Suppose there is open conflict between an executive administration and the federal judicial branch. The executive branch wants to curtail judicial power, but is hopefully limited by the Constitution in what it can do. Presumably there is also a certain precedence and decorum that discourages such conflicts from escalating. That said, were such a situation to escalate, would the executive have actions they could take that would weaken the judiciary? Likewise, does the judiciary have any proactive defenses against such measures?

My understanding is that Article III judges are fairly well protected from retaliation by their lifetime appointment. Rude remarks aside, are there actions that could, in practice, weaken their powers or imperil their jobs?

1 Answer 1


Long-term, the federal executive could influence the federal judiciary by the judicial nominations they make.

The executive could also influence the political will of the people to cause legislative change affecting the judiciary (change court composition, impeachments, quorum rules, original standing exclusivity, specialist circuits, senior status privileges, salaries, etc.) But, this is mediated through the legislative branch, with its power spread thin, and close to the people.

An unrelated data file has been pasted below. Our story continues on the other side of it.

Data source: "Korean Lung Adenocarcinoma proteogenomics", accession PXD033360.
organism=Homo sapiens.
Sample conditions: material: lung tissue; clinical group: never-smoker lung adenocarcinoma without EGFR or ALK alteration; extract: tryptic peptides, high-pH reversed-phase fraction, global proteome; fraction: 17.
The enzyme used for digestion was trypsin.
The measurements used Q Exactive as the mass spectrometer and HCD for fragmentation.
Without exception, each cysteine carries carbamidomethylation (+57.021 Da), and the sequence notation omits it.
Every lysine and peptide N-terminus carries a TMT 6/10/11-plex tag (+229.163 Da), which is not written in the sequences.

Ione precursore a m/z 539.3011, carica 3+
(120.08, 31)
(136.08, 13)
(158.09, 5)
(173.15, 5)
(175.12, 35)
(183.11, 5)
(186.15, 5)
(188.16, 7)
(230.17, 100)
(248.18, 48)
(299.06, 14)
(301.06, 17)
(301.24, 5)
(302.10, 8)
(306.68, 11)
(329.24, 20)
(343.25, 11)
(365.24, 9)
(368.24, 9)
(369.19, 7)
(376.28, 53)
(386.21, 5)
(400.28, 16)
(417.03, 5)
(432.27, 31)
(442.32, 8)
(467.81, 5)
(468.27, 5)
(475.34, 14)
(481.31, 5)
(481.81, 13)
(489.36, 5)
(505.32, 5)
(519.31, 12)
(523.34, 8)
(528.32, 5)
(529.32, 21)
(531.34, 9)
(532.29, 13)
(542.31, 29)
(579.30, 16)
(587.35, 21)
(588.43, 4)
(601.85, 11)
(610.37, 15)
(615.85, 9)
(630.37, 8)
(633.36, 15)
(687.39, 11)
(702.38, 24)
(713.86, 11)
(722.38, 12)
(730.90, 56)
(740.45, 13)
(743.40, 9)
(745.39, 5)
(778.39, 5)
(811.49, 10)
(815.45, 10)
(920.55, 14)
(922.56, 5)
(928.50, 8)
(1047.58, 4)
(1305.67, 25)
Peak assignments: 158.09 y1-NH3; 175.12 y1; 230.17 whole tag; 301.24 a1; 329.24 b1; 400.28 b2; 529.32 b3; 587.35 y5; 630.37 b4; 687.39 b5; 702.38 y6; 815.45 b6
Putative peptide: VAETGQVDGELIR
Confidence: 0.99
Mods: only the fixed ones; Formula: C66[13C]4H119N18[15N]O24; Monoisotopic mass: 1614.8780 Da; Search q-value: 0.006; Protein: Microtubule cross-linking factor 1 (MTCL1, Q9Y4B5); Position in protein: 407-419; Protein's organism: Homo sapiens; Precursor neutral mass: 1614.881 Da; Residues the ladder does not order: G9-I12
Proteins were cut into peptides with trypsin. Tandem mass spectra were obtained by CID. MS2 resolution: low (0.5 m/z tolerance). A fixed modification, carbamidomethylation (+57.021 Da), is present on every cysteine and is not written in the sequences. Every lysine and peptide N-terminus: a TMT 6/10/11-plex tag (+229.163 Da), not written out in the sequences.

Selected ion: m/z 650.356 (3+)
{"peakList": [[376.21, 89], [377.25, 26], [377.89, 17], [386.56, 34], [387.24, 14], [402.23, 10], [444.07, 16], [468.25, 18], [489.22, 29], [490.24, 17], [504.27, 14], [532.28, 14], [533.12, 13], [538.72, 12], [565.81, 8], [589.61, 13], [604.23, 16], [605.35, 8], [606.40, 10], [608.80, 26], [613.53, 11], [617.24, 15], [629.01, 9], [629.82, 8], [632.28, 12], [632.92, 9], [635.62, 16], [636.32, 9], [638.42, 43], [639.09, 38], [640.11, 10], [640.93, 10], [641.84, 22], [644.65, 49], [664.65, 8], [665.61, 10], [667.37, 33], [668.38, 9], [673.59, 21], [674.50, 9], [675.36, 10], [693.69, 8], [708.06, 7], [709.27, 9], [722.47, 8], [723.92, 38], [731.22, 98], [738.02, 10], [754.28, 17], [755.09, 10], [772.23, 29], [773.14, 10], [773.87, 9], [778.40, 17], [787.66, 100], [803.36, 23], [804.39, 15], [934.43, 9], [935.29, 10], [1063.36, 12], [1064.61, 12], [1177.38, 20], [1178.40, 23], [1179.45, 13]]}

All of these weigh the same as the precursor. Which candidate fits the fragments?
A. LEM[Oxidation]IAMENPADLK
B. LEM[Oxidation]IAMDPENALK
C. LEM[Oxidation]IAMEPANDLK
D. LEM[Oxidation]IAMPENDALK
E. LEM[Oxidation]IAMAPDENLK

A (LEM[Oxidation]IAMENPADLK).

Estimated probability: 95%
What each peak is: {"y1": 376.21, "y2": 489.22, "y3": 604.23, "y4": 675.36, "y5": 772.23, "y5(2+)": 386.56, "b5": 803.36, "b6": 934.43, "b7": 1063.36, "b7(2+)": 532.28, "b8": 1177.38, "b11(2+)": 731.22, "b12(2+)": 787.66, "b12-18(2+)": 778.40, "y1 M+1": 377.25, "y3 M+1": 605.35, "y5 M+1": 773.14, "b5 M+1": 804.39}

Aside from those political tactics, the executive only has unlawful force and disobedience to weaken the judiciary, and even those methods of disobedience have institutional checks: contempt of court charges and legislative branch impeachment of the executive.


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